Methane, a potent greenhouse gas, spewed from an underground natural gas storage field in southern California called Aliso Canyon in late 2015, causing health problems and mass evacuations. This wasn’t just California’s problem: It was a wake-up call about challenges facing our vast, nationwide natural gas infrastructure. U.S. energy strategy hinges on the idea that burning natural gas has a smaller carbon footprint than coal–but that’s only true if no more than two to four percent of natural gas escapes. Inside Energy is covering the ongoing story of natural gas leaks in pursuit of the question, is natural gas truly a cleaner fossil fuel?
While the head of the EPA goes on a tour of 25 states, the agency is rolling back a host of environmental regulations — including trying to delay implementation of Obama-era methane rules at oil and gas wells. Some residents and environmental groups are taking action, concerned that methane leaks lead to poor air quality.
Natural gas has lower emissions than other fossil fuels, and so it is often touted as a “bridge fuel” to ease our country’s transition from big polluters like coal and oil to a cleaner, greener, low-carbon energy future. But methane leaks as a result of natural gas production may put that clean gas bridge in doubt.
Burning natural gas for electricity is much cleaner than coal. But there’s a problem – leaking methane, a potent greenhouse gas. Nearly 2 years ago Colorado implemented rules to try to limit methane leaks from natural gas infrastructure. Now the EPA is proposing to model federal rules on Colorado’s. Still finding and plugging leaks remains a challenge nationwide. In Pennsylvania, where thousands of gas wells and pipelines are working the Marcellus Shale, researchers are trying to figure out how much is leaking. For our Inside Energy project, The Allegheny Front’s Reid Frazier tagged along.
Researchers at Colorado State University have released the results of a nearly $2 million dollar study measuring oil and gas emissions on the state’s Western Slope. Data from this study could contribute to our understanding of the health impacts of the oil and gas industry.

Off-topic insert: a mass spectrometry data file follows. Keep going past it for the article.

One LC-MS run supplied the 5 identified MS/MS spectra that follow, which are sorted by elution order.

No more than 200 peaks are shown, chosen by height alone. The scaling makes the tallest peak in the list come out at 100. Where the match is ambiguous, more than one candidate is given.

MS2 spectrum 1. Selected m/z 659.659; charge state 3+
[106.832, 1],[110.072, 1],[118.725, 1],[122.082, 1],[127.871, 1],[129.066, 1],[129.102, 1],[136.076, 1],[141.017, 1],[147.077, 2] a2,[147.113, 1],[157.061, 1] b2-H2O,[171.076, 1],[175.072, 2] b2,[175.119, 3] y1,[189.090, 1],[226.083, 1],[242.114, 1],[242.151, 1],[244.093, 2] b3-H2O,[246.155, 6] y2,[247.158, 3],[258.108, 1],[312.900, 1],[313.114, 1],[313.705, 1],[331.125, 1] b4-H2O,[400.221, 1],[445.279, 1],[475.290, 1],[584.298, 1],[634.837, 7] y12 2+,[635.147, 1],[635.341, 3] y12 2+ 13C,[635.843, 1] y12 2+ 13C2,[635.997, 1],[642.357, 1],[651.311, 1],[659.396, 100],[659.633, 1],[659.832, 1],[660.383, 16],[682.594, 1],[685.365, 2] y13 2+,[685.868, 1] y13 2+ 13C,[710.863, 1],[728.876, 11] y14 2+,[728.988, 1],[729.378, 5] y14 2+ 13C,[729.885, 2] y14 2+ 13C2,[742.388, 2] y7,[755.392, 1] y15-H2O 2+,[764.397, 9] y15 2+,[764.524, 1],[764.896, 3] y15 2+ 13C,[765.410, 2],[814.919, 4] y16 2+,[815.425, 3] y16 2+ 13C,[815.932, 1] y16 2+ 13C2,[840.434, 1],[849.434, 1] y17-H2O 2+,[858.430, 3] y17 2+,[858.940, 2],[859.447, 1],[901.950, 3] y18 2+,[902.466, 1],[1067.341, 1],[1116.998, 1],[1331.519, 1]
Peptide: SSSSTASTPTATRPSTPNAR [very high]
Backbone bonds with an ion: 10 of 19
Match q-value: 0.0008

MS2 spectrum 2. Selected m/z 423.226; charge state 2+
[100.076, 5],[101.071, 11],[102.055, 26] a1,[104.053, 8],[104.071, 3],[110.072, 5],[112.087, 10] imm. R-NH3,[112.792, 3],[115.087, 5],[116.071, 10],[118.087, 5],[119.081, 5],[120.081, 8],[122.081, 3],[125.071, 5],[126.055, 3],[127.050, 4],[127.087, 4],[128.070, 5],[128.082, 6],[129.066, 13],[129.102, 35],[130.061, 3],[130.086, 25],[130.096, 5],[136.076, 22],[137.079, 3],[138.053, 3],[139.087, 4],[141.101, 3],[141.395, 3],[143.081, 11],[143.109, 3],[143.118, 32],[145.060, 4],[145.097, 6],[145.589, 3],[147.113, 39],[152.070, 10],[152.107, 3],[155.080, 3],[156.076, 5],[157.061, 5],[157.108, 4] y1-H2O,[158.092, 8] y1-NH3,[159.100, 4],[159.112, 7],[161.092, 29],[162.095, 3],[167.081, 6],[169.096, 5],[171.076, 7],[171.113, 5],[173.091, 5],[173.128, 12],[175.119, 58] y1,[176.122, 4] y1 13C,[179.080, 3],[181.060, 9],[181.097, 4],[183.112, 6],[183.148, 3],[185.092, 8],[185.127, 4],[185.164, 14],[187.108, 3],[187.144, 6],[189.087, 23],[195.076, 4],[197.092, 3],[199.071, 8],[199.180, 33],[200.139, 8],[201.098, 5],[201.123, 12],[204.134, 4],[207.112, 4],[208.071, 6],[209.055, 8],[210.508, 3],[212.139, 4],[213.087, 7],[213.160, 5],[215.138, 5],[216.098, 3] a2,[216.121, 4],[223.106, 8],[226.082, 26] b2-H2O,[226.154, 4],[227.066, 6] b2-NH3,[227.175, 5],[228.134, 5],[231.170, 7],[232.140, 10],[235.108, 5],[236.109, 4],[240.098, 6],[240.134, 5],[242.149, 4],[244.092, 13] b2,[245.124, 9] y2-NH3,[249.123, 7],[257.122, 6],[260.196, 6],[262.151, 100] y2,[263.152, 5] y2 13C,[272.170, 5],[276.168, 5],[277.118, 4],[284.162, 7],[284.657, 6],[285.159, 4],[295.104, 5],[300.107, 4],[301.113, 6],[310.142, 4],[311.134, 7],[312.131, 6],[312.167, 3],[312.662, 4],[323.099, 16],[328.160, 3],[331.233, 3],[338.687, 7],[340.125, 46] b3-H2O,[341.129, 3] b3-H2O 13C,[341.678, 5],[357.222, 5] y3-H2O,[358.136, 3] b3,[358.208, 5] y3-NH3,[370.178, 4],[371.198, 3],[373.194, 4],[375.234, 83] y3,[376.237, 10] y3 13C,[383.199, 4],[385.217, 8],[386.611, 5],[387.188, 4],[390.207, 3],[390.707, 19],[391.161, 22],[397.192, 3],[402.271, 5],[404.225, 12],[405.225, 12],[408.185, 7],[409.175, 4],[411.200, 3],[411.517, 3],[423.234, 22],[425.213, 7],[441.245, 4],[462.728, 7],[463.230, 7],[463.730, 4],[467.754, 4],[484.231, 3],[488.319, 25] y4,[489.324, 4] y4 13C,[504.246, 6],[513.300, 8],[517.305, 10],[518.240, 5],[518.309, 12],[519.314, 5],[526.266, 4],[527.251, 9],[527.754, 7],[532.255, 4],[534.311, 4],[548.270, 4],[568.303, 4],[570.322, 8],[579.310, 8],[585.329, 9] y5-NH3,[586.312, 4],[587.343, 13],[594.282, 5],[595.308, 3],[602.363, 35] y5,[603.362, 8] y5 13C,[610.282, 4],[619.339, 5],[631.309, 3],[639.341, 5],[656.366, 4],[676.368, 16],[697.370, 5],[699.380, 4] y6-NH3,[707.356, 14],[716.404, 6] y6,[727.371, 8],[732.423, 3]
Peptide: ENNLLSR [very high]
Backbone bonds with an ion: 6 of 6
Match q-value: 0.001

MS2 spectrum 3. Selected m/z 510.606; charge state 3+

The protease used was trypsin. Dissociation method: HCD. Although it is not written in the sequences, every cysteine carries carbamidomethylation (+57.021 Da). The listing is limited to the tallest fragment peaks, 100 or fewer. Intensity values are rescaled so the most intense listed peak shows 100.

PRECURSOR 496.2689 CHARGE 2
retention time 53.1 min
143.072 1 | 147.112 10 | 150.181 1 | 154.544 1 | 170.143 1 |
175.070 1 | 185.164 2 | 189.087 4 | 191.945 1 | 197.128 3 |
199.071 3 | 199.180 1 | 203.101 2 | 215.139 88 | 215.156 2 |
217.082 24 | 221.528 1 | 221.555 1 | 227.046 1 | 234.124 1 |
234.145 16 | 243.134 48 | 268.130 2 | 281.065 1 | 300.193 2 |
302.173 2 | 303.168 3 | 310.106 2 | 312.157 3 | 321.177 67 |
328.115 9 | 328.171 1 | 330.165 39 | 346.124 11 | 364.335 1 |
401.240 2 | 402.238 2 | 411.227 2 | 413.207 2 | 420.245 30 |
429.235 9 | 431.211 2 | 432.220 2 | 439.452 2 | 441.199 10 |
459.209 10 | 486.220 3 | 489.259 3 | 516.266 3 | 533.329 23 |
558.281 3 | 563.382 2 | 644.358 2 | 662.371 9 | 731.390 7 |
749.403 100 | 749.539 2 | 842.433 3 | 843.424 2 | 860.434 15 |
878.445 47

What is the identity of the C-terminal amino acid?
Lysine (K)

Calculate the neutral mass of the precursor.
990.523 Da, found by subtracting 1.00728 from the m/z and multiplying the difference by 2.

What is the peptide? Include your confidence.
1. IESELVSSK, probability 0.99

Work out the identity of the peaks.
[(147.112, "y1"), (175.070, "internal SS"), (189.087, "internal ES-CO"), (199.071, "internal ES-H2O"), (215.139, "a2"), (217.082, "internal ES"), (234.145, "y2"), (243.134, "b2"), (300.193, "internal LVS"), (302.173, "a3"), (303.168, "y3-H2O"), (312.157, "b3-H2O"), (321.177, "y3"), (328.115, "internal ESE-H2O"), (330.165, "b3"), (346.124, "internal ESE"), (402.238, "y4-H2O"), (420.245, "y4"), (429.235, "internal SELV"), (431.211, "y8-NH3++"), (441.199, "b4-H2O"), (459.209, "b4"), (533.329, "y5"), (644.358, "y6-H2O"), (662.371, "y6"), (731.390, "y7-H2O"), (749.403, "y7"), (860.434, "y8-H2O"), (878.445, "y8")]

Four and a half months after a torrent of methane burst from a storage field owned by Southern California Gas Co., damaging the atmosphere and contributing to climate effects like beach erosion, wildfire and extreme hot days, a plan has been drafted for the company to largely repair that damage.
Colorado’s connection between people and drilling goes back much further than the recent frenzy of oil and gas development: Coloradans aren’t just living among new wells, they are also living among – and sometimes on top of – wells drilled and abandoned decades ago.
The storage well that has leaked massive amounts of methane in southern California was operated at high and potentially unsafe levels in the days leading up to the leak’s discovery, according to an inewsource investigation.
Inside Energy’s Jordan Wirfs-Brock explains how and why the massive methane leak from an underground natural gas storage facility in California matters to Colorado and to the oil and gas industry here.
The massive methane leak in southern California is spurring calls for greater oversight of natural gas infrastructure nationwide. The Environmental Defense Fund says the federal government should look at a Colorado law that regulates inspection and maintenance.
Methane is spewing from an underground natural gas storage field in southern California called Aliso Canyon at a rate of 50,000 kg per hour – the equivalent of 5 million full-grown cows. The leak is causing health problems, air traffic detours, and mass evacuations. And because methane is a potent greenhouse gas, its contribution to global warming is like having three extra coal-fired power plants. This isn’t just California’s problem: In addition to those direct consequences, Aliso Canyon is a wake-up call about the challenges facing our natural gas infrastructure. U.S. energy strategy, as outlined by the new Clean Power Plan, hinges on the idea that burning natural gas has a smaller carbon footprint than burning coal.
Inside Energy is a collaborative journalism initiative of partners across the US and supported by the Corporation for Public Broadcasting